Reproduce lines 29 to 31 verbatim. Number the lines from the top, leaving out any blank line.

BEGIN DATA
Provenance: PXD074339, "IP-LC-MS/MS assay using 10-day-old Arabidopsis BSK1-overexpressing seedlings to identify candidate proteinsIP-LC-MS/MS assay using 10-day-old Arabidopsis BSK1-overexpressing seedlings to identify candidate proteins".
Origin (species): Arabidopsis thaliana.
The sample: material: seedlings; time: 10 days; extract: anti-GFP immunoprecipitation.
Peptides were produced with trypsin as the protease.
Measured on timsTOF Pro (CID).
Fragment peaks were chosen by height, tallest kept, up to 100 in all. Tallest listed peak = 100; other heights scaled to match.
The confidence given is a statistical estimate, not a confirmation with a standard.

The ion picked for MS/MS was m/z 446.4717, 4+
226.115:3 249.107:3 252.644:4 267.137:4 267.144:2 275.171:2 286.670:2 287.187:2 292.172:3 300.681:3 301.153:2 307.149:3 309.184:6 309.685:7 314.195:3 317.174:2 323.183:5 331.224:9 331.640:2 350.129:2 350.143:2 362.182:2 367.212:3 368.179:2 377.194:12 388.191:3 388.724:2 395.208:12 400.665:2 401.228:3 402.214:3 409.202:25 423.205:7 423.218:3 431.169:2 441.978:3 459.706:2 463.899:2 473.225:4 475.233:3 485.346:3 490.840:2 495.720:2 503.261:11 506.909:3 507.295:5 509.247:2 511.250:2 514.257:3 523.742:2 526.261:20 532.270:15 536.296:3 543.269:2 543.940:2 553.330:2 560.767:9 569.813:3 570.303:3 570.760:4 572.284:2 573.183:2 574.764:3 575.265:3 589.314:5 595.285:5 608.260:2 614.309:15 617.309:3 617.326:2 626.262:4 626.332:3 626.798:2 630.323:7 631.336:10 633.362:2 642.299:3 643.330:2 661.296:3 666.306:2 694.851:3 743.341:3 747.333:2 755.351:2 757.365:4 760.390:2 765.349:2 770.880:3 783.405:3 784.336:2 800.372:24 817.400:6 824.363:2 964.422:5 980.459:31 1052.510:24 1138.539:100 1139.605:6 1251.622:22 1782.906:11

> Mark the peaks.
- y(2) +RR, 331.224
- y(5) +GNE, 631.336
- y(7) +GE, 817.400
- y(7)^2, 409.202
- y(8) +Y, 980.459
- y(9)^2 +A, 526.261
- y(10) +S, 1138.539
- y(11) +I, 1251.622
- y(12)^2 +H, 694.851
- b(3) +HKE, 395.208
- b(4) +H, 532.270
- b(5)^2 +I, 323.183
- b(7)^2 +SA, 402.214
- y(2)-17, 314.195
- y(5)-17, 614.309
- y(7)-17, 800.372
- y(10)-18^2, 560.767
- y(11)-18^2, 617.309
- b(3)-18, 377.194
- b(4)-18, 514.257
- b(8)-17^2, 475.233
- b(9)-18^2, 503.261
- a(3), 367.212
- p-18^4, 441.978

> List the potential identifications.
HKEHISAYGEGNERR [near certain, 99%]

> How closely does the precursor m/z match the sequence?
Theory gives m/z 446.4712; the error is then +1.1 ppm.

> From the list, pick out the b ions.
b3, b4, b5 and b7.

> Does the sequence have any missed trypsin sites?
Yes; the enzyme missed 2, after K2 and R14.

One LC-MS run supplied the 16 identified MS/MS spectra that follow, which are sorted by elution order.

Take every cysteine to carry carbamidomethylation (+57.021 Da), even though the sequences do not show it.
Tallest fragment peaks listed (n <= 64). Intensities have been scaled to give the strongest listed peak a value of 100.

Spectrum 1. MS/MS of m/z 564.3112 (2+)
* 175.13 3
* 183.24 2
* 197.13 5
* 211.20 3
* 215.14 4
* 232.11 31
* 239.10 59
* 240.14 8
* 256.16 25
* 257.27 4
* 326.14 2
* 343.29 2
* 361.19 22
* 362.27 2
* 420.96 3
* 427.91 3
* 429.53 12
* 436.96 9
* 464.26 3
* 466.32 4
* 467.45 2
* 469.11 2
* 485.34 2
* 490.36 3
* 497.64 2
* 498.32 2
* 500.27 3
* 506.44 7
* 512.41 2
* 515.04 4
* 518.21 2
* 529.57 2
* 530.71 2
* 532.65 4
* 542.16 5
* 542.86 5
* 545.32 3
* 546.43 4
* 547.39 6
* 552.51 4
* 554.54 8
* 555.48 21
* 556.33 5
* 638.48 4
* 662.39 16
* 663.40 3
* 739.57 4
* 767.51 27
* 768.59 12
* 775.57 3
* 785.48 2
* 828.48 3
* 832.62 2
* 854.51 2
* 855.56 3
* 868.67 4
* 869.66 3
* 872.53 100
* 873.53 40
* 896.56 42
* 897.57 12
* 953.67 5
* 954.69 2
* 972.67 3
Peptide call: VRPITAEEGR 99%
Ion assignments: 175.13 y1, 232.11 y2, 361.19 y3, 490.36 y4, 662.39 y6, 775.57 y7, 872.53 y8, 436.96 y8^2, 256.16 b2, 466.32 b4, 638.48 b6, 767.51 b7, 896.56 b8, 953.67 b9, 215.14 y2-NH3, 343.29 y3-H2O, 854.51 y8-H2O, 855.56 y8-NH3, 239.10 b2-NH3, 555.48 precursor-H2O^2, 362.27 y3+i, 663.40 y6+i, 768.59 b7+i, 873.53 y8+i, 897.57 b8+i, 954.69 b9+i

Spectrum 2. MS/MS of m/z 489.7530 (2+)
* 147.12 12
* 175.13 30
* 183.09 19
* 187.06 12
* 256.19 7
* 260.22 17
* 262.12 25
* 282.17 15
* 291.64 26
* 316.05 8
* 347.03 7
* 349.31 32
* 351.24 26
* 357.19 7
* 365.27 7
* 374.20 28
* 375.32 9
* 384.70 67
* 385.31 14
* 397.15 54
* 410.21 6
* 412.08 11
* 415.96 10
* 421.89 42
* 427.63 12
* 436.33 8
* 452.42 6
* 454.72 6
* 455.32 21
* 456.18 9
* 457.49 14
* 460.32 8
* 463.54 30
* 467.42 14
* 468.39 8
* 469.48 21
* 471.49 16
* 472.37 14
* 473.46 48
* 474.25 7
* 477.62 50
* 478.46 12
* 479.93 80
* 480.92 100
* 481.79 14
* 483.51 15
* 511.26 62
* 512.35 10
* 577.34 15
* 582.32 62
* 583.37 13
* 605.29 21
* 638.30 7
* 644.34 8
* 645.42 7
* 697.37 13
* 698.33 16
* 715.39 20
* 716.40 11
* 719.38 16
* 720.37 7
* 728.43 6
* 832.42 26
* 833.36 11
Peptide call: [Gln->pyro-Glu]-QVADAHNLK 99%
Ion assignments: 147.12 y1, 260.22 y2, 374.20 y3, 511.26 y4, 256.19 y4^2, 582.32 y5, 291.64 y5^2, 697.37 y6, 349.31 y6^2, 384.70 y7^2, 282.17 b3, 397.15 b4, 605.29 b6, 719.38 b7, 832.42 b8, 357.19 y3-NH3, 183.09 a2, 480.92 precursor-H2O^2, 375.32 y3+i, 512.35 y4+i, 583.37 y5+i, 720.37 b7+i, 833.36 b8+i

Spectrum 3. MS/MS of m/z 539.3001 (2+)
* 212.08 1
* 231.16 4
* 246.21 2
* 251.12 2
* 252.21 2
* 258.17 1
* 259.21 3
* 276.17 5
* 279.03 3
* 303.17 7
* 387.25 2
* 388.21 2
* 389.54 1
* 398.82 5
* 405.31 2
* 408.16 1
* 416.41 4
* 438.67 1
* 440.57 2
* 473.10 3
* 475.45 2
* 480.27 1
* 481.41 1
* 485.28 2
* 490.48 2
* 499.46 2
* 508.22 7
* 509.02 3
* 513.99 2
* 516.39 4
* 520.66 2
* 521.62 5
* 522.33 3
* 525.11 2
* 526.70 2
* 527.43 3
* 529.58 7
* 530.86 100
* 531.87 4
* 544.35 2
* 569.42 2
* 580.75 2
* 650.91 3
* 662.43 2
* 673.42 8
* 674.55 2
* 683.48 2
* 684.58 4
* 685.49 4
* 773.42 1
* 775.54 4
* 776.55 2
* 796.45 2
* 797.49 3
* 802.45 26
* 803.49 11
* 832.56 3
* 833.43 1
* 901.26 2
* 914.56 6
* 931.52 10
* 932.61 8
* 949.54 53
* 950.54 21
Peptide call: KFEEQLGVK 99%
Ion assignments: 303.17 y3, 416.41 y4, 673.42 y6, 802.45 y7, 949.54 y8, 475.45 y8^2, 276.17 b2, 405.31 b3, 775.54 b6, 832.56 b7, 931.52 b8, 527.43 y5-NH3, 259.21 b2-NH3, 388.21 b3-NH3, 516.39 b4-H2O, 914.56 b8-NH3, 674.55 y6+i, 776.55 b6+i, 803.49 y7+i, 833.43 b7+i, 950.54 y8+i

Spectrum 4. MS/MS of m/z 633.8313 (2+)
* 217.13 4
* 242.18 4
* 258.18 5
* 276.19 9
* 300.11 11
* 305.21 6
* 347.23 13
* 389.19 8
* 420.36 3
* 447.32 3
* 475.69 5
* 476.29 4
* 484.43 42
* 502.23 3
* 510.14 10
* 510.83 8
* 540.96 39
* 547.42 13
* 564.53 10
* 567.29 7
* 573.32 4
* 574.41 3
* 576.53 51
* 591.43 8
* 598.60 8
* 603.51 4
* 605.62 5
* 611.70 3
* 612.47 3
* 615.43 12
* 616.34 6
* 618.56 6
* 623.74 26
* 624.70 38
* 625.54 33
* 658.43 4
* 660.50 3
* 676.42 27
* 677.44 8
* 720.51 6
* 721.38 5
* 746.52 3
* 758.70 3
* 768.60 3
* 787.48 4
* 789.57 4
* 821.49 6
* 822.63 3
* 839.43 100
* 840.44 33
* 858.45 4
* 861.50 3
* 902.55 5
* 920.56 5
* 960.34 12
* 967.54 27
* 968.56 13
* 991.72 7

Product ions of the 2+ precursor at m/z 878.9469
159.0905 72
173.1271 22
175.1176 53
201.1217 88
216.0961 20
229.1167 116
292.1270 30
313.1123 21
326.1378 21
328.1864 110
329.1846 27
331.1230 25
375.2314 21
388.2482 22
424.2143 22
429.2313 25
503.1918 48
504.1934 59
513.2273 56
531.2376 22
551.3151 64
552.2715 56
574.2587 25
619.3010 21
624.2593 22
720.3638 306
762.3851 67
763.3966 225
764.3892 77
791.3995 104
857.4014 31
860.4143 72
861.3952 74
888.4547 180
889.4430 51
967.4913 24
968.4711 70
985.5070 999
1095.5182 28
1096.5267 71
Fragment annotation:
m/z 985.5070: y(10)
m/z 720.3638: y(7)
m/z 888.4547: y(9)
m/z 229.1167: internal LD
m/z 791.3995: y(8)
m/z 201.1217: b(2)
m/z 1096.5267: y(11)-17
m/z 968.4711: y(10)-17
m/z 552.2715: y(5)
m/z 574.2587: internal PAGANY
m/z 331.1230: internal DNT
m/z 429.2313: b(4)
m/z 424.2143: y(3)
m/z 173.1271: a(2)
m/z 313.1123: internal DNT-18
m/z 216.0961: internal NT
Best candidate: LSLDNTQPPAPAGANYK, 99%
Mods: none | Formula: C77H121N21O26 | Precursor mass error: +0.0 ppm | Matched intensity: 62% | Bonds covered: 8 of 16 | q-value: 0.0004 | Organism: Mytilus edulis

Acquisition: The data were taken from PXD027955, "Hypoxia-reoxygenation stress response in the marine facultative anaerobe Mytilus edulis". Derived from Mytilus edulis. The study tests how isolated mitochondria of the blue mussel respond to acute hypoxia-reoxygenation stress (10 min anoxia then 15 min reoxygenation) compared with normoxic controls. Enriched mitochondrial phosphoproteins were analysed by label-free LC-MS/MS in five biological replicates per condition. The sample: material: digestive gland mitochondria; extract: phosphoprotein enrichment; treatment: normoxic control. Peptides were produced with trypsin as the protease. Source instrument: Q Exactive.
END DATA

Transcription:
- b(3)-18, 377.194
- b(4)-18, 514.257
- b(8)-17^2, 475.233